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Mr. Smith Goes to Ferndale 

*The Majestic (PG)
Warner Brothers

Jim Carrey stars as Hollywood screenwriter Peter Appleton in this Capra-esque tribute to the golden days of Hollywood with a twist.

Just as Pete's first film, Sand Pirates of the Sahara, hits the big screen, he is tagged by the House Un-American Activities Committee as a Communist sympathizer. Pete drowns his sorrows in a local bar, then drives down the coast where a near disastrous auto mishap, a bang on the head, a bout of amnesia and a small town's collective longing for the return of a local hero conspire to create for him a new life. The people of the scenic town of Lawson (actually the northern California village Ferndale) open their arms to Pete, believing that he is Luke Trimble, a local war hero reported missing in action 9 1/2 years ago.

Martin Landau delivers a transcendent performance as Harry, Luke's father and owner of the dilapidated Majestic theater, which Pete helps restore. Laurie Holden, in her feature film debut, smolders as Pete/Luke's smart, liberated girlfriend Adele.

Carrey was born for this role. His Pete is an Everyman for the books -- a shallow guy who discovers love, loyalty and conviction in the search for his former self. Like all of director Frank Darabont's films (Shawshank Redemption, The Green Mile), The Majestic is too long by about 45 minutes. That said, it's a compelling, heartwarming piece of true Americana, complete with a welcome warning against over-zealous government intervention, the timeliness of which the screenwriter couldn't possibly have predicted. The faces in this film, especially Landau's, will stay with you long after the theater lights go up.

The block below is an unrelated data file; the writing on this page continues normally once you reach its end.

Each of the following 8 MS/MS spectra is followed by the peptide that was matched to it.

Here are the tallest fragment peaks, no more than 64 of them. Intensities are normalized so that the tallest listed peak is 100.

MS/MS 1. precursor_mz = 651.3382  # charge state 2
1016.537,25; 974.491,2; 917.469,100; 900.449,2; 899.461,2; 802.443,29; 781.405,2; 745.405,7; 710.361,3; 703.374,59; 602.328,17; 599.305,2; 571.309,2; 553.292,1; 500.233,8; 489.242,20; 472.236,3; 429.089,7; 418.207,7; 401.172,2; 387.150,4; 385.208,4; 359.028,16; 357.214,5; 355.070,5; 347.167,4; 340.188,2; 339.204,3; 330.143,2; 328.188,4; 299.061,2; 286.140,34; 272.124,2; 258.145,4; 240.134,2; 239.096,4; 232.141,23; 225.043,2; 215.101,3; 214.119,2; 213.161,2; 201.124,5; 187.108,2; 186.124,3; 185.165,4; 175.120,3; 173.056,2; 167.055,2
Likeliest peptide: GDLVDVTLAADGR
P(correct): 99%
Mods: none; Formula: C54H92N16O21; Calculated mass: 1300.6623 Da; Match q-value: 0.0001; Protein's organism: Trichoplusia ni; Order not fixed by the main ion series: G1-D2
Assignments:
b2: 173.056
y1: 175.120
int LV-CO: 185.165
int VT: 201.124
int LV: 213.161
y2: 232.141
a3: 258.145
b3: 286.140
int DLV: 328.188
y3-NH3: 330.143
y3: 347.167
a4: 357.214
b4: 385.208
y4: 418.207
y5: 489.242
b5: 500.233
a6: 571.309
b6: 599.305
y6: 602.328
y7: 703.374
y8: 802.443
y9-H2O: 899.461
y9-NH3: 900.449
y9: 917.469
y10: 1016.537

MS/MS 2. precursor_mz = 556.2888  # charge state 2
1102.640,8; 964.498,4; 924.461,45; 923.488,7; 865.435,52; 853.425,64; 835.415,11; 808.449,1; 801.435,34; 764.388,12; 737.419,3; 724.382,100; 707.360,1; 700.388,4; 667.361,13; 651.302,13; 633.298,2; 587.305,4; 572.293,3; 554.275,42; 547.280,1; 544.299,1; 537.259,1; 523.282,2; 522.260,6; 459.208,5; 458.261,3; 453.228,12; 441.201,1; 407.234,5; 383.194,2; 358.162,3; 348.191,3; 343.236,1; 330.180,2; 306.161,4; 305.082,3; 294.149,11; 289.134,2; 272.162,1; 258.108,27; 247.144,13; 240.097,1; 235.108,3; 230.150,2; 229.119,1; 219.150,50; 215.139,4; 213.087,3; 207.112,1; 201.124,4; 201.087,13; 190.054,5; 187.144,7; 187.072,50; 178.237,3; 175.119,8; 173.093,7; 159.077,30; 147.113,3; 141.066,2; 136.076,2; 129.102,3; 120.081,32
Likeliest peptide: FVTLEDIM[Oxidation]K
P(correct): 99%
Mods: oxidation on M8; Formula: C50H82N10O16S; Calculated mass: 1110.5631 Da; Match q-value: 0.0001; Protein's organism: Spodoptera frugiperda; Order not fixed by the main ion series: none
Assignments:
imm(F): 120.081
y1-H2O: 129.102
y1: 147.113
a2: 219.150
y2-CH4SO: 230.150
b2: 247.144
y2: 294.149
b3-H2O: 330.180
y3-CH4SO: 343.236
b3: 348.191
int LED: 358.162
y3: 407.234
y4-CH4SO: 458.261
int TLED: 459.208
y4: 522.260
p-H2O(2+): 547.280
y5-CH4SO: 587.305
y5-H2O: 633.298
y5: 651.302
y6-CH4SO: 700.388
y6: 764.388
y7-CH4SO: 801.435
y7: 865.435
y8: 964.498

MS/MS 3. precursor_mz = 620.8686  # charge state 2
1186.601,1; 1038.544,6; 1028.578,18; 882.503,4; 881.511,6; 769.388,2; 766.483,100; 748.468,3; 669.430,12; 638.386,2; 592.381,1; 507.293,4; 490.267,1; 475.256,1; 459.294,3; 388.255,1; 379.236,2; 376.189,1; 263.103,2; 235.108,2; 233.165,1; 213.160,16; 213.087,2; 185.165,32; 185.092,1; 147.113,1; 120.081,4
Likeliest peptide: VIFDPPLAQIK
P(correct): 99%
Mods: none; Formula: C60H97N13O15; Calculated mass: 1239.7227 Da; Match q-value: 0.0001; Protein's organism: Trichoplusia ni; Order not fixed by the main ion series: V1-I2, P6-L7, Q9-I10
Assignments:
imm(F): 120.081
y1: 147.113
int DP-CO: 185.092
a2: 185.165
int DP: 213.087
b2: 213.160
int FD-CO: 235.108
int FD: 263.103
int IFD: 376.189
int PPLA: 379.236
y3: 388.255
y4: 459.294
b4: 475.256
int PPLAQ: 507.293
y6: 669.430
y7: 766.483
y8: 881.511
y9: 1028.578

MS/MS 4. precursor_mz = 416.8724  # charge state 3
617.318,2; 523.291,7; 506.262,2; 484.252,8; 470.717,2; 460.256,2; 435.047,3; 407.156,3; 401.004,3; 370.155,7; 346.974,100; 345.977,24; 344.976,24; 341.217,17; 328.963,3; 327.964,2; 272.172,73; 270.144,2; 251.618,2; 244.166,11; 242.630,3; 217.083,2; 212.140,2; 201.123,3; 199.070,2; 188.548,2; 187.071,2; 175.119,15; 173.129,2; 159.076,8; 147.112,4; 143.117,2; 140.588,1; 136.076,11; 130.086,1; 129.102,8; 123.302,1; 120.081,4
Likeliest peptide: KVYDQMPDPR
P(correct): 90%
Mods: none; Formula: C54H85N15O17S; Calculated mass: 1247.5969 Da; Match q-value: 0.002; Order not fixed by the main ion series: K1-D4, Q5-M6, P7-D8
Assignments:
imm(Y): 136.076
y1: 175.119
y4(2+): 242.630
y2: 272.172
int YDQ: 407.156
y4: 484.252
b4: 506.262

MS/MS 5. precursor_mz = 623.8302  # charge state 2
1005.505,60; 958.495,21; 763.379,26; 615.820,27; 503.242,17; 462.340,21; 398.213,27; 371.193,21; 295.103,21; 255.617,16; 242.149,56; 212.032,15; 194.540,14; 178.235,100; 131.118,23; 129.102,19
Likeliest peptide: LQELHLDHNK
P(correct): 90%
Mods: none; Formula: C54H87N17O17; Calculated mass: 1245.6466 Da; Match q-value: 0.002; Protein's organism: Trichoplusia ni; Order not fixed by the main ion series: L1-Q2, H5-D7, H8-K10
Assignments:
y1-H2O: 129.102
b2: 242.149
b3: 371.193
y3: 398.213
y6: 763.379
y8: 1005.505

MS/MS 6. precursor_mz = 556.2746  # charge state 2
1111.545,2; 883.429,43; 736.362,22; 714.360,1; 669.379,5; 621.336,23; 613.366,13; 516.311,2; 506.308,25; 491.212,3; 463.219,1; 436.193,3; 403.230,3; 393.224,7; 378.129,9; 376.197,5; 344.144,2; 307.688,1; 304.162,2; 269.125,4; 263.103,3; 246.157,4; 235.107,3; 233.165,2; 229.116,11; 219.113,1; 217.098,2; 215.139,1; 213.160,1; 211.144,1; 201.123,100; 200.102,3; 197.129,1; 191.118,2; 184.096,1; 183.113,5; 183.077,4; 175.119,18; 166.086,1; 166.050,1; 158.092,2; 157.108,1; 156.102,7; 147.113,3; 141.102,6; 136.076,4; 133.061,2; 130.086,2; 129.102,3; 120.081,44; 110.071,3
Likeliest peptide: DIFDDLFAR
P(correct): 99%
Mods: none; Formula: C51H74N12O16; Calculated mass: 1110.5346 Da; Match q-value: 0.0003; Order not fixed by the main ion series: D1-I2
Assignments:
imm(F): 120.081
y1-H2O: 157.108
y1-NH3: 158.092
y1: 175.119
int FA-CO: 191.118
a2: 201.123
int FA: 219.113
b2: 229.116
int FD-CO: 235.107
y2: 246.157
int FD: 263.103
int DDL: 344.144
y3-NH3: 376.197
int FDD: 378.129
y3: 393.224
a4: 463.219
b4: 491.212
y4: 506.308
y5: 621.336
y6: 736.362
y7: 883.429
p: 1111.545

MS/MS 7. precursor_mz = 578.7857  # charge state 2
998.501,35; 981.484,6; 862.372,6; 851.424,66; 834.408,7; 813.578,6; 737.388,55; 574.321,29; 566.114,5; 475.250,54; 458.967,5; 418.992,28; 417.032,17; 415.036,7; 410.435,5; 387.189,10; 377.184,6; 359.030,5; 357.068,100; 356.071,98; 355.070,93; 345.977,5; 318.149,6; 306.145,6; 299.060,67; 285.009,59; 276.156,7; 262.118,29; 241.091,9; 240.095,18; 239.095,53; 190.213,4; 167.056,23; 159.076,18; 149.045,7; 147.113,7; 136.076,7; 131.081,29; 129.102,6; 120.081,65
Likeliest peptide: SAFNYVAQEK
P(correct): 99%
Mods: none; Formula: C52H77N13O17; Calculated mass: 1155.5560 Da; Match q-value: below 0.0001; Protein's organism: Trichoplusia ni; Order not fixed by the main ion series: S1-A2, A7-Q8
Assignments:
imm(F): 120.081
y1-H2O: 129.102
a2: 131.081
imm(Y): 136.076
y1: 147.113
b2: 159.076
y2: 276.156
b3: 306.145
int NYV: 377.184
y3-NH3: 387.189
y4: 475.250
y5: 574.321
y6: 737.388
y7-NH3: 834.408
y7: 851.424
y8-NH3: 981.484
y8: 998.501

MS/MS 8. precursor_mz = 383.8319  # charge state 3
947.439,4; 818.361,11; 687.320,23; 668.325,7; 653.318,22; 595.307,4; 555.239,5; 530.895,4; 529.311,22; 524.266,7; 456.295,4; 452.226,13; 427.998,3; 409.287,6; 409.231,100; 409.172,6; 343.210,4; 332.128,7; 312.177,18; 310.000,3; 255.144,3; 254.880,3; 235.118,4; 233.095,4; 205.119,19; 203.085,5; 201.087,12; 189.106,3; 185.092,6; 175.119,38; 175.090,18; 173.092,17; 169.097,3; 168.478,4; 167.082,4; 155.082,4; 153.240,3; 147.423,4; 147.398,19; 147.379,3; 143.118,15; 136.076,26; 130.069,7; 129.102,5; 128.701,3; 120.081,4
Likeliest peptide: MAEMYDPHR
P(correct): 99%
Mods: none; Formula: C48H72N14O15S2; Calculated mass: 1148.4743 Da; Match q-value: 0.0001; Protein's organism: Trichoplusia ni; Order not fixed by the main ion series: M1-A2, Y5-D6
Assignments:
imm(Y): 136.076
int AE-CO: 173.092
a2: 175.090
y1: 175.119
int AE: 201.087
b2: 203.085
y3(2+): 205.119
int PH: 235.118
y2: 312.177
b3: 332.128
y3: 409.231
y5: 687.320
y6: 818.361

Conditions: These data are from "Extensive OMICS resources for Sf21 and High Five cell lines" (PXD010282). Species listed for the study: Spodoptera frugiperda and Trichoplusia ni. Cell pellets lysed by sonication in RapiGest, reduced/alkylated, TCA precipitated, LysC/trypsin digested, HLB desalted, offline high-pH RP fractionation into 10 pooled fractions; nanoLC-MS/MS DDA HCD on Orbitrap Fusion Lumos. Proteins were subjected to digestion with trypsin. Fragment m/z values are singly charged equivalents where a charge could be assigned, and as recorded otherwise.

-- Kathryn Eastburn

  • The Majestic is a compelling, heartwarming piece of true Americana.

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